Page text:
Klinsmann's decision splits Germany
German soccer officials, players and fans were still split on Saturday by coach's decision to name Arsenal's Lehmann and not Munich's Kahn as the national team's World Cup goalkeeper.india Updated: Apr 09, 2006 09:25 IST
German soccer officials, players and fans were still split on Saturday by coach Juergen Klinsmann's decision to name Arsenal's Jens Lehmann and not Bayern Munich's Oliver Kahn as the national team's World Cup goalkeeper.
Some think Friday's decision to demote one of Germany's most famous players was made when he took the job almost two years ago.
"I don't think Lehmann was surprised because he knew the decision 1 1/2 years ago," Bayern Munich manager Uli Hoeness said.
"We can't be happy by the demolition of one of our best players." Klinsmann stripped Kahn of his captaincy and gave it to midfielder Michael Ballack, then fired national goalkeeper coach Sepp Maier because of his bias for Kahn.
Long-time rival Lothar Matthaeus, Klinsmann's teammate on Germany's 1990 World Cup champions, said the Germany coach's intentions were clear from the start.
"Klinsmann just waited a while, then he struck— just like he always does," Matthaeus said. "You have to take a very close look at what is happening in German soccer since Juergen Klinsmann arrived."
Matthaeus has long been critical of Klinsmann. He lost the German captaincy to Klinsmann for the 1996 European Championship and also wanted the national coaching job before his rival got it.
Almost everyone in Germany seemed to have an opinion on whether Kahn or Lehmann was better, with ample supporters for both 'keepers. "Jens Lehmann is clearly the better goalkeeper at the moment," former Germany 'keeper Uli Stein said.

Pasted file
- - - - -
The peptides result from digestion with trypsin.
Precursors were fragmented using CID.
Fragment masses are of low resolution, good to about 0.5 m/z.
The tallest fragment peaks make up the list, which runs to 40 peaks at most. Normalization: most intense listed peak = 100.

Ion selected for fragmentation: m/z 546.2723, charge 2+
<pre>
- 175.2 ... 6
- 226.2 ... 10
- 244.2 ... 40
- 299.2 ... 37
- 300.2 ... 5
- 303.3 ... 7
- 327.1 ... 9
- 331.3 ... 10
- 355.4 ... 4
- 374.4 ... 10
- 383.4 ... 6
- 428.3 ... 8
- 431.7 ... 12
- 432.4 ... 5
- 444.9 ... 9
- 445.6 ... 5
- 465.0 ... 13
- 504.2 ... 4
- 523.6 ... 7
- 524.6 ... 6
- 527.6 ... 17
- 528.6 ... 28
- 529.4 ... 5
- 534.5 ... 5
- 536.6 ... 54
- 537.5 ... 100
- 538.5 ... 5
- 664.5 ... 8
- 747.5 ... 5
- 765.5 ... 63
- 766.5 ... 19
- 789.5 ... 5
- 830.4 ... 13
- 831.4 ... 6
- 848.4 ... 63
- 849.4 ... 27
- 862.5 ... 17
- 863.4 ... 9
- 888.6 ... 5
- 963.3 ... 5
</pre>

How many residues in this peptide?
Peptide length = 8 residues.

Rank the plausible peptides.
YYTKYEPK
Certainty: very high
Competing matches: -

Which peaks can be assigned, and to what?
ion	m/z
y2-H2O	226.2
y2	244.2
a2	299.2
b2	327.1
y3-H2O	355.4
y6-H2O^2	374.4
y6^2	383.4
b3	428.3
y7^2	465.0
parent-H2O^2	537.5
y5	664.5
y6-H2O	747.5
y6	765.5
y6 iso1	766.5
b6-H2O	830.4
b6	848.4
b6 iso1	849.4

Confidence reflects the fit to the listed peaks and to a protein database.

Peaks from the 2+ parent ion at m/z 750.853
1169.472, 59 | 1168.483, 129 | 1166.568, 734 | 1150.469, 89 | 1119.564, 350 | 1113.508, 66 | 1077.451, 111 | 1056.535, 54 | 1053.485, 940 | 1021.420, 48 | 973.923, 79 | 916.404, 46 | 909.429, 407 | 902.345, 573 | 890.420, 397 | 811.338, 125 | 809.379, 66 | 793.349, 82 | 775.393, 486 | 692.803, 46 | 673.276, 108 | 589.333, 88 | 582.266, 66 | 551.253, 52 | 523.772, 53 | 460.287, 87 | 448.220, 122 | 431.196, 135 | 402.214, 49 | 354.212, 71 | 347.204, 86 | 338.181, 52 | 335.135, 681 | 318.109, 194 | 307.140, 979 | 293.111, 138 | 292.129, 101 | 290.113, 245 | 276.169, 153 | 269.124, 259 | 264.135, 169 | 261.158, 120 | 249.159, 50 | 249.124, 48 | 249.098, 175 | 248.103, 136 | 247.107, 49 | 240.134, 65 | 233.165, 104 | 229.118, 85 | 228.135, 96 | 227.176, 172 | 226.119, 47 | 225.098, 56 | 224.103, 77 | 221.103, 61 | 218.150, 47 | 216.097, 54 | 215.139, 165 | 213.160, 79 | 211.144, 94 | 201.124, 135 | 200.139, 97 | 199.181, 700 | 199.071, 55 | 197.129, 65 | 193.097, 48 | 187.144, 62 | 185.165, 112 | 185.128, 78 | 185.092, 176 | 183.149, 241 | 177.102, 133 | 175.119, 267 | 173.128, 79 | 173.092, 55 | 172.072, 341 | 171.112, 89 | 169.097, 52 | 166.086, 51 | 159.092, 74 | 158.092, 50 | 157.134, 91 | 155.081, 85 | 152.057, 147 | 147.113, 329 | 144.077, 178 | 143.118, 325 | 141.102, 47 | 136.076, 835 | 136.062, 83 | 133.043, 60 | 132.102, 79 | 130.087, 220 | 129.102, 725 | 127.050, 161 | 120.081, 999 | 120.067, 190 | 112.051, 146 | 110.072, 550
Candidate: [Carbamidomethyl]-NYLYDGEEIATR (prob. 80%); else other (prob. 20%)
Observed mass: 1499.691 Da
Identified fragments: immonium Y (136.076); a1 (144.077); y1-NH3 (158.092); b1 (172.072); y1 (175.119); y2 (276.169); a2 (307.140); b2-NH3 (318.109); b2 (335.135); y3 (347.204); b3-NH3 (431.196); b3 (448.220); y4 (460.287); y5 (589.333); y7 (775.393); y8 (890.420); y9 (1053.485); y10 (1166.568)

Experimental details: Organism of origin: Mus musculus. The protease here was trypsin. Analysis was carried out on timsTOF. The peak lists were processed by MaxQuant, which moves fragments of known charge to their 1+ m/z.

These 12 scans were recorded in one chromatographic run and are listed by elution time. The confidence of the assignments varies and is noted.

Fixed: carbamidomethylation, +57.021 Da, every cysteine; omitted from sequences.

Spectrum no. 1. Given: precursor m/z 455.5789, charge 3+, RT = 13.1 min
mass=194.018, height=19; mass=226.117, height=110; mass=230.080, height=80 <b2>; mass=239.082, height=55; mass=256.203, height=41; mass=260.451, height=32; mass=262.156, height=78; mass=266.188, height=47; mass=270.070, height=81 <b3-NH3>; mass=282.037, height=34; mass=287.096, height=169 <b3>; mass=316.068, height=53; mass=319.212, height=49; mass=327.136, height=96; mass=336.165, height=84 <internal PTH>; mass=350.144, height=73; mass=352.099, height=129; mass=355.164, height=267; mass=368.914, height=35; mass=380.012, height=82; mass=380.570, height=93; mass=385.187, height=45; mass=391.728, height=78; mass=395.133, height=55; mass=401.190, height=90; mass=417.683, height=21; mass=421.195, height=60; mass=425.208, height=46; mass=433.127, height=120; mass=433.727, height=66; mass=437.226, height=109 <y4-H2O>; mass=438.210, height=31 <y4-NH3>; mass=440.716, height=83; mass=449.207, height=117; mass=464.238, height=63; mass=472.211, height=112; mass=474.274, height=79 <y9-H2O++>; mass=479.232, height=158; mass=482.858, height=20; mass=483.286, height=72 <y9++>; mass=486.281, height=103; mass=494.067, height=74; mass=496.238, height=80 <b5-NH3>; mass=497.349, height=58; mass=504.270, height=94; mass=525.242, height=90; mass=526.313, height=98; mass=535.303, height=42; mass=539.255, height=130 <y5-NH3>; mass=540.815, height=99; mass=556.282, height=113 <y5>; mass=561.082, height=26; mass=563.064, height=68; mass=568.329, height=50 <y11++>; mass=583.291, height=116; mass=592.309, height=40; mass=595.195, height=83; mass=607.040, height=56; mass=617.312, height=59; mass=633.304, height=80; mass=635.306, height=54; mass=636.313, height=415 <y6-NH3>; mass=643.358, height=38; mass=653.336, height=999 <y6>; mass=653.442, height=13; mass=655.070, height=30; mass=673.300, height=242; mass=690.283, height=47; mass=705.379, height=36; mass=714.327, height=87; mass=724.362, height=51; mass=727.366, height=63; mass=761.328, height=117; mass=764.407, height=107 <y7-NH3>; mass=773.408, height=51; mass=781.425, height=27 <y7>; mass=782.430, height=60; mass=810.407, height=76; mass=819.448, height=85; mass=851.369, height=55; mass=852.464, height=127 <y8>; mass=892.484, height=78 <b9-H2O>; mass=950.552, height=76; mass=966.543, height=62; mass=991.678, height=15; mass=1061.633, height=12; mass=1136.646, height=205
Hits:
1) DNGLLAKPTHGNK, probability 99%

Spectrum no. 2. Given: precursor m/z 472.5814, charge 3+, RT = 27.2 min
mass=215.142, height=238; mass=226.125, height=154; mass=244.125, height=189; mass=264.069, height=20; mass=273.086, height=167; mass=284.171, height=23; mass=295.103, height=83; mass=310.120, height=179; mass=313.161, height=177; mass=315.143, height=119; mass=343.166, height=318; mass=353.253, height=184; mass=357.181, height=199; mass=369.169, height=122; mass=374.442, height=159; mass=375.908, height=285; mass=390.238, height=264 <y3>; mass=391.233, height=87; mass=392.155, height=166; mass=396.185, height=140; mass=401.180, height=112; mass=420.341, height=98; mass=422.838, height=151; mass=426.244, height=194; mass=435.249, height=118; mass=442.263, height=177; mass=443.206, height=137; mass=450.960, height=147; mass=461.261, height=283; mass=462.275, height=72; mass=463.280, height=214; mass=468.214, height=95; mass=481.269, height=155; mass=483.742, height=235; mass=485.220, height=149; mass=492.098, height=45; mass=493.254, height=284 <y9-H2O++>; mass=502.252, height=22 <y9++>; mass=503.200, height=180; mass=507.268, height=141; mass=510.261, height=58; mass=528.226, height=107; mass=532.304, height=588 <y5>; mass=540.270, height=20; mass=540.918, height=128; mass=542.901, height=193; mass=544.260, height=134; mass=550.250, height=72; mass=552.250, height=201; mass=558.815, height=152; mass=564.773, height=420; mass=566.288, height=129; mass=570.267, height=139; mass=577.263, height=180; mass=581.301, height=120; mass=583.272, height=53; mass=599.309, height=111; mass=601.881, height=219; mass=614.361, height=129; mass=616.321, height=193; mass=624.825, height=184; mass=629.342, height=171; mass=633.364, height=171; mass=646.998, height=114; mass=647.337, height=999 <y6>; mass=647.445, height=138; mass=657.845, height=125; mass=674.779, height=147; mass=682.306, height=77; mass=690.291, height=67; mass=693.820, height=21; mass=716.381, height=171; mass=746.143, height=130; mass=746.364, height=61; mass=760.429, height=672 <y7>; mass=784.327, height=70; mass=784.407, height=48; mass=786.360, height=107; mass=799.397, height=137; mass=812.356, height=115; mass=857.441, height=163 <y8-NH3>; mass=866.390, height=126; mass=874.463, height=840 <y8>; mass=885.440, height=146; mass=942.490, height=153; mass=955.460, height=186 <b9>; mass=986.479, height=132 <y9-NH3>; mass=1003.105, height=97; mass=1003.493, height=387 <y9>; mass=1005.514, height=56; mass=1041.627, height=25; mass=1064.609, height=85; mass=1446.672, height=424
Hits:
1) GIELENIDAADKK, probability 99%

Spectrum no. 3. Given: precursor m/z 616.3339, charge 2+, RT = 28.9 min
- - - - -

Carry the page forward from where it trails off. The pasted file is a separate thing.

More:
For many in Germany, Kahn's demotion was the end of an era. During eight years as the No 1, he led the country into the 2002 World Cup final and was twice voted world 'keeper of the year.
"Klinsi kills King Kahn," the Bild daily's front page headline said, while an editorial supported Klinsmann by saying Lehmann was in better form.
However, Franz Beckenbauer, Germany's most influential soccer figure, was among those relieved that a decision would end media speculation.
"It's good for everyone involved that everything is finally clear and settled," Beckenbauer said. "Whether Juergen's (Klinsmann's) choice of Jens Lehmann is right or wrong is something we won't know until after the World Cup."
Klinsmann resisted pressure to name his starter for months, then pulled a surprise with his choice Friday.
Kahn suffered a huge public relations blow last week, making two blunders in Bayern's 2-0 loss to last-place Cologne. Polls afterwards showed a huge swing in public opinion toward Lehmann.
A few days later, German television broadcast a confident-looking Lehmann in Arsenal's 0-0 draw against Juventus that put the English team into the Champions League semifinals. The goalkeeper and his young defense haven't allowed a goal in eight matches in the competition— a competition record.
The Berliner Zeitung, titling their story "Ice-cold decision," said Klinsmann's background as a top forward showed in knowing when to strike.
"With the cleverness of a striker, Klinsmann used the assist of recent events in making Lehmann No. l," the newspaper said. The paper likened Lehmann's strong recent performances for Arsenal to a boxer who knows he has to land some big punches to dethrone the champion.
Klinsmann has enjoyed 60 percent approval ratings from the German public, but was booed by 42,000 at Werder Bremen on Saturday while watching Bayern Munich's 3-0 loss.
For Germany and Borussia Dortmund defender Christoph Metzelder, the debate was blown out of proportion.
"We have two top goalkeepers. That is not our problem," Metzelder said. "This is just diverting attention away from the real problems we have in other parts of our team."